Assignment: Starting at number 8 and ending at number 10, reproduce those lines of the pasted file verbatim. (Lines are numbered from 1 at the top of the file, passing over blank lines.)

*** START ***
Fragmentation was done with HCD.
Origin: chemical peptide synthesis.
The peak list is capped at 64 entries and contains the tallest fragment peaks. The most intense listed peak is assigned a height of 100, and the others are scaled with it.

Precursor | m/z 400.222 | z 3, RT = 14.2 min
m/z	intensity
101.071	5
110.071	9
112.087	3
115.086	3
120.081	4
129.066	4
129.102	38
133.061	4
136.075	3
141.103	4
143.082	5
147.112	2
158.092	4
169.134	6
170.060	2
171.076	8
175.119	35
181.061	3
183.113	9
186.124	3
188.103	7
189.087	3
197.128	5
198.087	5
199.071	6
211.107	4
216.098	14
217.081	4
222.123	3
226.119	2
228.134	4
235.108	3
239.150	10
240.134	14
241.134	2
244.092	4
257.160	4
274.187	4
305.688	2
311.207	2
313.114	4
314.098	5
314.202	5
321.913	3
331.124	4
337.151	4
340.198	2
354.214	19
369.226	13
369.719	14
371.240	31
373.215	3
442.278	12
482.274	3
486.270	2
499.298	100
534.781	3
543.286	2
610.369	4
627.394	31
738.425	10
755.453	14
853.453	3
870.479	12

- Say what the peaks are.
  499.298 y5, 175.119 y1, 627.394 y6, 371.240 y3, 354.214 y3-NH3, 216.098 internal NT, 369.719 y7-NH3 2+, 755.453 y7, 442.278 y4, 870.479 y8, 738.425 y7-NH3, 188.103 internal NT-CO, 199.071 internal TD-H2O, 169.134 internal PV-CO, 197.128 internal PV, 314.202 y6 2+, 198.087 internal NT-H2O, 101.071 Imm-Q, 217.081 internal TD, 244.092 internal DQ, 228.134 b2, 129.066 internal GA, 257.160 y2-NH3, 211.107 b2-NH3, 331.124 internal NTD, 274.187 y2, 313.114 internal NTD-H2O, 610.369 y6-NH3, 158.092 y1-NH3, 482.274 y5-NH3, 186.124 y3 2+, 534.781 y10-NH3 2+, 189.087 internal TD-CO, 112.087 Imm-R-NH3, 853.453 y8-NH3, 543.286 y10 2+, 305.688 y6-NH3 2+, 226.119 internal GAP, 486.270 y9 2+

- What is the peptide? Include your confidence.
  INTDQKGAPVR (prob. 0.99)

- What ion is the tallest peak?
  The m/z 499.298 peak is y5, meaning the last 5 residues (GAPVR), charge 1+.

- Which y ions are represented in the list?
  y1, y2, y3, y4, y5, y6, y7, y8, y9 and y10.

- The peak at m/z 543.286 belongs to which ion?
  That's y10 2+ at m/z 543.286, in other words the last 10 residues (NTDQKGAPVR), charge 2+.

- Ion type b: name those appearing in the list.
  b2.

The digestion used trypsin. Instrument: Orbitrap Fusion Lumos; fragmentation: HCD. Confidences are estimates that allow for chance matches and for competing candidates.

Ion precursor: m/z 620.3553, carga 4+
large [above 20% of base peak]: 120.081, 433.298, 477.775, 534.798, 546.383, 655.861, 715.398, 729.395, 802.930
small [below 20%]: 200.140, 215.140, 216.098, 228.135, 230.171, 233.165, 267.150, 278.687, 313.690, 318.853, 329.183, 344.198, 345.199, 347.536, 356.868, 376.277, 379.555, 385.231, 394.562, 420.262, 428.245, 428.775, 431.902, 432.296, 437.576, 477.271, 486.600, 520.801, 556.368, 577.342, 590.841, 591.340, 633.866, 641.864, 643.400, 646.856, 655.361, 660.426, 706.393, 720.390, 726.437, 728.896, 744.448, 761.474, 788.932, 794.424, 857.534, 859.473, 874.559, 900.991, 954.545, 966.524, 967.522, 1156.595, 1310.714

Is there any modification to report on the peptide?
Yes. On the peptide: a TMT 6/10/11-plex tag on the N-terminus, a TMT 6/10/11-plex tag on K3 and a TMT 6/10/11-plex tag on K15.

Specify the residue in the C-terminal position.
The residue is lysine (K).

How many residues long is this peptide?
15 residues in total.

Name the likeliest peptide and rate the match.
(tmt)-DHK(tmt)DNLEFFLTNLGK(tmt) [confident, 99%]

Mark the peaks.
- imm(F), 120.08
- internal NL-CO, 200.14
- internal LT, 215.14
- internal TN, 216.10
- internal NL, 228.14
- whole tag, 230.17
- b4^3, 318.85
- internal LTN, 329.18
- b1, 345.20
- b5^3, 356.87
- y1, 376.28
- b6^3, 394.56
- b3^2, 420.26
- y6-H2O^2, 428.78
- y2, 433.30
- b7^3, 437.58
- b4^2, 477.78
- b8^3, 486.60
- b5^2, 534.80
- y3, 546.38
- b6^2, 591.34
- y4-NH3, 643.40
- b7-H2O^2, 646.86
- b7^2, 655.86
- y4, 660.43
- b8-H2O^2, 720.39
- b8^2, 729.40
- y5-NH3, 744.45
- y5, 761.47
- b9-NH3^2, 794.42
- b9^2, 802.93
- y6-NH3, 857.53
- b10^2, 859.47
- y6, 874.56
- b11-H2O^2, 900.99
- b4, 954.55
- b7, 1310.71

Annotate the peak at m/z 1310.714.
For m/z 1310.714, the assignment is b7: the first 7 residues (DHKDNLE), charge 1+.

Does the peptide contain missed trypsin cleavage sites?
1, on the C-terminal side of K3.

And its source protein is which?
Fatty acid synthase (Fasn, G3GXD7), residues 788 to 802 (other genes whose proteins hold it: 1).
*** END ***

112.087	3
115.086	3
120.081	4